I’m always on edge when people tell me they have a “tool” that helps them understand scripture. The problem with a tool is, that if it’s a drill, you only ever see something that needs a hole in it. If it’s a saw, you only ever see something that needs cut. If it’s a spanner, you only see something that needs a turn. Theologically, if your tool is the spectacles of liberalism then the lenses in them will ensure that you see a Bible empty of the supernatural and promoting of social action. If your tool is the spectacles of liberation theology, then such lenses will make sure that you see Jesus as a rebel and a revolutionary. If your tool is the spectacles of CRT and Intersectionality, then your lenses, tinged with Marxist colouring and a focus that will accept no correction or adjustment, will [make you] miss all that the Bible has to say about real justice, true equality, sincere repentance, deep forgiveness, as well as oneness and new life in Jesus. Tools that are spectacles are such as will always help you to see exactly what you want to see. I think the best “tool” to make use of in approaching scripture is one’s knees. The “knee tool“ is the tool of humility and teachableness. It is the one tool designed to make us all humble students of the word of God. It is the tool that leaves us on our knees before scripture, persuaded that inerrant scripture interprets inerrant scripture. It was the use of this tool that gave us the insights of Luther and Calvin and the good Bible-taught men who followed them down through the ages and became the best of the churches scholars . . . . and preachers. Excuse my simplicity. I can’t help the fact that I am of the mind that anything that complicates Christianity does the gospel of Jesus Christ a great disservice. If we preach the gospel fundamentals well, call people to obey the commandments and encourage Beatitudes living we will do much more good than is currently being done. Evanjellyicalism is as much a danger to the church as rampant, arrogant liberalism. God help us!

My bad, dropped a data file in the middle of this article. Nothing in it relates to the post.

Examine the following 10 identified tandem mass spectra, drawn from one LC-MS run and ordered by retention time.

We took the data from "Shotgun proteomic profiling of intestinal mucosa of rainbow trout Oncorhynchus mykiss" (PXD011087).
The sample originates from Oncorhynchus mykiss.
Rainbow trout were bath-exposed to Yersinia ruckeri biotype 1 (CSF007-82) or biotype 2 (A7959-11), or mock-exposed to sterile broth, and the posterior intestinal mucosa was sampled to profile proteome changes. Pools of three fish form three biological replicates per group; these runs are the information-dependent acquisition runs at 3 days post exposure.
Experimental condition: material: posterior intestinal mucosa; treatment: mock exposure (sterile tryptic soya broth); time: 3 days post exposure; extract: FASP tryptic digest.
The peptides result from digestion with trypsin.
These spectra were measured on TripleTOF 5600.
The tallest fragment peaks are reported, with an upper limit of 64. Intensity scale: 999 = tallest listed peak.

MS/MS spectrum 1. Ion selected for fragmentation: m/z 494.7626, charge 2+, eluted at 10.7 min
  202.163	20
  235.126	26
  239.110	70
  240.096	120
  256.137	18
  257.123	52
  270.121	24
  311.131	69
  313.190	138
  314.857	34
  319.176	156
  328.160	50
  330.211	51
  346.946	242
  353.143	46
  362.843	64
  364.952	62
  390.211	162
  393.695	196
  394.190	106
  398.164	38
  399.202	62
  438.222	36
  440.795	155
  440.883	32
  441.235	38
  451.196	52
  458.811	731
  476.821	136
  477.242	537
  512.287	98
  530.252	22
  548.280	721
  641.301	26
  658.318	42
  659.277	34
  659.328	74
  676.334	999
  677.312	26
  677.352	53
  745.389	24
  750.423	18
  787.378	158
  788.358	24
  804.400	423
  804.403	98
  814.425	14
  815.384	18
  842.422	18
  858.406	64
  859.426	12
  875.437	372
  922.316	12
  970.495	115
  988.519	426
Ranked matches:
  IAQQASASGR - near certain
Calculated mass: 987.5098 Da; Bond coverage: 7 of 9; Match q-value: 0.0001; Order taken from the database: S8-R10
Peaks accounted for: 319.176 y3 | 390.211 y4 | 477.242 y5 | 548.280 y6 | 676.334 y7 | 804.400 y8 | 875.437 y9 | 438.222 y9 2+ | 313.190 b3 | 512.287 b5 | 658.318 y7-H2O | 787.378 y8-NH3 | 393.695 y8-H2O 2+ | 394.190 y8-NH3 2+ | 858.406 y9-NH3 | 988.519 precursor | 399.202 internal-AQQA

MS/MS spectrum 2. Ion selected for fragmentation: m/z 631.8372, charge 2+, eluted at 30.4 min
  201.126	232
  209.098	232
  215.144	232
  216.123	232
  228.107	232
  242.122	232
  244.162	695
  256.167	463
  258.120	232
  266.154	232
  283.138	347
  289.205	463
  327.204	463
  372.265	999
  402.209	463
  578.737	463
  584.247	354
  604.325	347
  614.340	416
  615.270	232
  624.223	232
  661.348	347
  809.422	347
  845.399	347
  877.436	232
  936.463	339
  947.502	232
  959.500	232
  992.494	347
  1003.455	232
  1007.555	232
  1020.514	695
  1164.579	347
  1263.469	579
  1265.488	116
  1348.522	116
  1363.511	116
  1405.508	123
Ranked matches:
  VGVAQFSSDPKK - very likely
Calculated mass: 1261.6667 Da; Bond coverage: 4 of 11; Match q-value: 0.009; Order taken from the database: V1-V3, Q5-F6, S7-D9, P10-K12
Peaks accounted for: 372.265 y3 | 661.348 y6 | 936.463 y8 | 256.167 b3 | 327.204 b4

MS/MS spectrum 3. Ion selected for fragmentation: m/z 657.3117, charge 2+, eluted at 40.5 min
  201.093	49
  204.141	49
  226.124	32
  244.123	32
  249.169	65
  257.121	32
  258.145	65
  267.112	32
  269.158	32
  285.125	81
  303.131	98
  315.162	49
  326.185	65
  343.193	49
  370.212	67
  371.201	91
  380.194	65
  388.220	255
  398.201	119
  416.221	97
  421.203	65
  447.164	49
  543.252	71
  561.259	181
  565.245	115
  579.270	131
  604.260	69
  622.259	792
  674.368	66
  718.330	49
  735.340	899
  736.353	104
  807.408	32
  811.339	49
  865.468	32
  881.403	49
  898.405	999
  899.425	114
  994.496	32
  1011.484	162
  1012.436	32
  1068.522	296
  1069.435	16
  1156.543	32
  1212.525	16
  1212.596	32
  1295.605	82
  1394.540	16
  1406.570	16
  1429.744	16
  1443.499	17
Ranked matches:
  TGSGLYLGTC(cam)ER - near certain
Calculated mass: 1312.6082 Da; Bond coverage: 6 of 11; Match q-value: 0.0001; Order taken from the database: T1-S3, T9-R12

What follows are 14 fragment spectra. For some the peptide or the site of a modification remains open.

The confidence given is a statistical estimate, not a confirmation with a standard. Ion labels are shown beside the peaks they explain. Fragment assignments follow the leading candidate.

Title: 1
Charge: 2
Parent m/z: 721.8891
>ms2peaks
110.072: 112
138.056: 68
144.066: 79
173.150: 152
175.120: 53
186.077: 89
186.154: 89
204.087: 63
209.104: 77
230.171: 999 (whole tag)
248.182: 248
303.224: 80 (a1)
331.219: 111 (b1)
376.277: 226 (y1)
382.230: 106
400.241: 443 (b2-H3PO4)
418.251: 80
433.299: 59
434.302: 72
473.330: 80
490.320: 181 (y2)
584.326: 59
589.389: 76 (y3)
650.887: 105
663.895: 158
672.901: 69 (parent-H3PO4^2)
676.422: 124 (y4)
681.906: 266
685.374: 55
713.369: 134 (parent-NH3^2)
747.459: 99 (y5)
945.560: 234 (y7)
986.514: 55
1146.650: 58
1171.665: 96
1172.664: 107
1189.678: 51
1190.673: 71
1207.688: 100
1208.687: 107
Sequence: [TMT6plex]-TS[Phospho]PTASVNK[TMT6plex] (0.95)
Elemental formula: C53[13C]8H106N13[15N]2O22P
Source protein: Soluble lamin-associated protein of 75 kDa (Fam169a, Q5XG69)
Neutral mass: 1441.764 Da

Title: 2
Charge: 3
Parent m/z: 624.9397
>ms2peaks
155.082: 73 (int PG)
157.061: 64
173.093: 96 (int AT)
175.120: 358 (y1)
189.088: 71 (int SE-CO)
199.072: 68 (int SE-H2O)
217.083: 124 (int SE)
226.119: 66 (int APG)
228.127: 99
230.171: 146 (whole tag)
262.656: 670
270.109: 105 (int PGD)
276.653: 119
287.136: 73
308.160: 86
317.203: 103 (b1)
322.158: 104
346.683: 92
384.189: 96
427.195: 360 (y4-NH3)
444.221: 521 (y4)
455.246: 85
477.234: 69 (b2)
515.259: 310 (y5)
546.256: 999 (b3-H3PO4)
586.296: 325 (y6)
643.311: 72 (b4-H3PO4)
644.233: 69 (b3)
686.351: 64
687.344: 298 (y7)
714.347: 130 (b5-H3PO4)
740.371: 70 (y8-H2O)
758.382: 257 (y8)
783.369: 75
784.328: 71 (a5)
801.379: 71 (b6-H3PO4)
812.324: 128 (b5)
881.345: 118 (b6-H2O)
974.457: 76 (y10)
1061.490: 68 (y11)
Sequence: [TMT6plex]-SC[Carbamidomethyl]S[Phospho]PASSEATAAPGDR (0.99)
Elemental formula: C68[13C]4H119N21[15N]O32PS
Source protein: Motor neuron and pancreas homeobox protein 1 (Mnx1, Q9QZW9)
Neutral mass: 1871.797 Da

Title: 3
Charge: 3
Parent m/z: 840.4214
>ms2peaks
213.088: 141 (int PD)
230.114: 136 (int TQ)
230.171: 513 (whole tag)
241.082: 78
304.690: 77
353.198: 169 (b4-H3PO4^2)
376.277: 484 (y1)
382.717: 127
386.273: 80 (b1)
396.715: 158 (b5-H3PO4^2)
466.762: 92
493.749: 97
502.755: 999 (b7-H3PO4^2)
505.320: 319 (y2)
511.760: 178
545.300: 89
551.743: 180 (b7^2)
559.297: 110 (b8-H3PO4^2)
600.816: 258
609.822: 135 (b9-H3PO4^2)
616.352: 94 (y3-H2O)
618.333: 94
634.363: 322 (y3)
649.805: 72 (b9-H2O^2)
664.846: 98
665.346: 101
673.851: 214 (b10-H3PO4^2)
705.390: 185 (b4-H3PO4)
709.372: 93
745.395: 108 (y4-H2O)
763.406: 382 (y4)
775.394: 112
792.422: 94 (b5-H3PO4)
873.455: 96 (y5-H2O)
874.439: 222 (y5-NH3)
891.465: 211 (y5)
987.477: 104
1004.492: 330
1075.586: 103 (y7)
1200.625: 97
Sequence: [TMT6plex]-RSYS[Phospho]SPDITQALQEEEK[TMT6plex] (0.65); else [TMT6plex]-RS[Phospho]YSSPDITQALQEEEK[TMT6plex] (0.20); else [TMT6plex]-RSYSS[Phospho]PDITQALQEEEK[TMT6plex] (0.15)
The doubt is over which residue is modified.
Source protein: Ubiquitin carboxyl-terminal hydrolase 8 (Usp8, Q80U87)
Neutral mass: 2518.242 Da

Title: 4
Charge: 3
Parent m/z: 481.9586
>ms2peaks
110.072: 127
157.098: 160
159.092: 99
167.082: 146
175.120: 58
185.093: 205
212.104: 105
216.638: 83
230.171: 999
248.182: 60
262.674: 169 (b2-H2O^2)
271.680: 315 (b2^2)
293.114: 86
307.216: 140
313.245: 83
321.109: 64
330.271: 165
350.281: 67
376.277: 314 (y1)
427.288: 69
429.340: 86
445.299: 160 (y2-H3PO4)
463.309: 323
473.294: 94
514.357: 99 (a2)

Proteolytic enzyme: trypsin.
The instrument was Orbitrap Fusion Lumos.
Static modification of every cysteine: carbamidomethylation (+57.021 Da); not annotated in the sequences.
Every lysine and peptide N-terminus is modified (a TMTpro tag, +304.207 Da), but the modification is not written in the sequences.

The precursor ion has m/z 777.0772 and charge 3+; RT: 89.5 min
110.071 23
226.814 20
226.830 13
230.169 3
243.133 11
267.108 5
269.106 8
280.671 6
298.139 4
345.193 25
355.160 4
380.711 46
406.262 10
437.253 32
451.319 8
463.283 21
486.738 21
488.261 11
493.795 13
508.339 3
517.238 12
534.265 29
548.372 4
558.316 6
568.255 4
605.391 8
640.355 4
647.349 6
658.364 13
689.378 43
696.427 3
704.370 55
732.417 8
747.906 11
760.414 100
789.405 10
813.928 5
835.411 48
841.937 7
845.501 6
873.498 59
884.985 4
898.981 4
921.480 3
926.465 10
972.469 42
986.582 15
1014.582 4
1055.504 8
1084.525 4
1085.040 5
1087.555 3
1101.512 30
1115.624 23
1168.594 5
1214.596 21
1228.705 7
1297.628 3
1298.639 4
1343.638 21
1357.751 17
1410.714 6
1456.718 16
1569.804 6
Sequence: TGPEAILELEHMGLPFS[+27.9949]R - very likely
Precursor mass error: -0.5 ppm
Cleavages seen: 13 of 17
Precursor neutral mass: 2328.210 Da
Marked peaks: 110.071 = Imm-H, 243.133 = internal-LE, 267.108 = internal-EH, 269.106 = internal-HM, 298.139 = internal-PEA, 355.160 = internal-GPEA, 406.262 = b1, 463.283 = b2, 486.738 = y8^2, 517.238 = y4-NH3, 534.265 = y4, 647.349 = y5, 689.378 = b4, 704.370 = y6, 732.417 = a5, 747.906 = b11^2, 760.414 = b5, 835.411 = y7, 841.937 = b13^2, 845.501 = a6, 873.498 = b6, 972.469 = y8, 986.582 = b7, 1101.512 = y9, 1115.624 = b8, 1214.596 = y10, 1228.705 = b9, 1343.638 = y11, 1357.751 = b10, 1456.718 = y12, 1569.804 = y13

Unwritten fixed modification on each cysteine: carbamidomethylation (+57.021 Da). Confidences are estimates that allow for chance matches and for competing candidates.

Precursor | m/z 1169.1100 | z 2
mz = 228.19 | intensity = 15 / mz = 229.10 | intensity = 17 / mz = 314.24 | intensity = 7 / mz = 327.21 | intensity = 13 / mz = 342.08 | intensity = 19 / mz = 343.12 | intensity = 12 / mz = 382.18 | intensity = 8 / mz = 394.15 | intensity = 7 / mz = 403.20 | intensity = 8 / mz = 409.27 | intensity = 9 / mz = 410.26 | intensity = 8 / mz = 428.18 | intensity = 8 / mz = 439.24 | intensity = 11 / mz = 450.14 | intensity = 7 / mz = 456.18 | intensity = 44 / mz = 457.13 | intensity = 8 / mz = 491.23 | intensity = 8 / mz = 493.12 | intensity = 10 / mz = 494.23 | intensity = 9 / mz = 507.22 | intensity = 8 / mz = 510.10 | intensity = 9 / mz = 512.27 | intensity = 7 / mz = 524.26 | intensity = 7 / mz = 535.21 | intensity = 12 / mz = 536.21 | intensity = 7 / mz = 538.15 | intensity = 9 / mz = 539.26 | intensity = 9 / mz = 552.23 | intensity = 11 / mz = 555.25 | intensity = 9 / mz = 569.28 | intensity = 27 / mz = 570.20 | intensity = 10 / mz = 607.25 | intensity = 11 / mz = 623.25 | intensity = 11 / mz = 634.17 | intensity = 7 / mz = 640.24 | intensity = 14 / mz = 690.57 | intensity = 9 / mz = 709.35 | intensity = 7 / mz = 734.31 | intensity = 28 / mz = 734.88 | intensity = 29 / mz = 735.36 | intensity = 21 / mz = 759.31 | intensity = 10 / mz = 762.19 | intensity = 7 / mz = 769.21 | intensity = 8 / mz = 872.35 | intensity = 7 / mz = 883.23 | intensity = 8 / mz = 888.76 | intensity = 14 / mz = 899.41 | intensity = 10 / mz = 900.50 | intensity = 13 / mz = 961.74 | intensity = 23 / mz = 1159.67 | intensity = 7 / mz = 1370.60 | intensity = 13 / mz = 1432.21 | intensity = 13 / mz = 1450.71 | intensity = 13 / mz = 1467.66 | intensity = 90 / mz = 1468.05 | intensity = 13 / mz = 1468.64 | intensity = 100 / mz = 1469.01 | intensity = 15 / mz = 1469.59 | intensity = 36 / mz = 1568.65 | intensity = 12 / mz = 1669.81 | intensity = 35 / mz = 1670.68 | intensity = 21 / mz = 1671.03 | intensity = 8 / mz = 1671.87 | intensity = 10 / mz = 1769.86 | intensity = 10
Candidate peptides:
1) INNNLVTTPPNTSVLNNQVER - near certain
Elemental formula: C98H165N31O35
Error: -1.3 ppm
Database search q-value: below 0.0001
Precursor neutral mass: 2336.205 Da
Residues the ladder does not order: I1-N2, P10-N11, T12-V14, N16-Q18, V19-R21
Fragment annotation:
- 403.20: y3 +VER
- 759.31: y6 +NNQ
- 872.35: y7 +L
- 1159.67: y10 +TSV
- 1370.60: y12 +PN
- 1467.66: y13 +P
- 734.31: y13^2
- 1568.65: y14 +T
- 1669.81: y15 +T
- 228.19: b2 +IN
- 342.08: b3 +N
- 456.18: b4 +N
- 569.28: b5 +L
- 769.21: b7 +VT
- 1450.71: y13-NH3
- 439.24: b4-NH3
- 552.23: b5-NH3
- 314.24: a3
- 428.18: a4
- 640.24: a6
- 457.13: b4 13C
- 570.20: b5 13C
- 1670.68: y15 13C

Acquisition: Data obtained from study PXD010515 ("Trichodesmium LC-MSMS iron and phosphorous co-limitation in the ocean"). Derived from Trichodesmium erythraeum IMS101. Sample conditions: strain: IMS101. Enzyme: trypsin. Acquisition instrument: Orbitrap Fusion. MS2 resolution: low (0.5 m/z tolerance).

On Christmas Eve, David preached on the star of Bethlehem. He described his purpose: “A Glorious Star – A Guiding Star – A Gracious Star – A Guaranteeing Star (Follow the star to Bethlehem. Meet Christ truly and yours will be the guarantee that you will not regret the journey made). It’s a message for the world and not once will I feel the need to mention CRT or Intersectionality. The intellectual elite would mock my message. The socially aware, bee in their bonnet people would do the same. But here’s the thing; it’s a message full of biblical truth and capable with God’s help of saving souls.”
…anything that complicates Christianity does the gospel of Jesus Christ a great disservice.
When I asked to use his comments, David responded, “I’m not sure that anyone would be the slightest bit interested in the comments of an unknown Scotsman. My comments were simple and empty of scholarly weight or jargon. Those of an ordinary minister who has quietly served the same church for 37 years in a small Scottish village.” But that, of course, is precisely what gives them such strength, power, and relevance. As a pastor responsible for the souls of his people and for a faithful message of gospel truth to the lost in his community, and as one who cherishes “the cause of biblical orthodoxy and Christian sanity in an insane world,” his analysis and pastoral concern carries great weight. He consented. He is not a blogger or a writer and, as he cautioned, “I never put anything out there. Not even my sermons.” His comments are by his description “unpolished words.” But he has indeed put it out there for these 37 years, and has done it with the kind of biblical polish and gospel panache that should challenge and enchant us all: “a message full of gospel truth and capable with God’s help of saving souls.”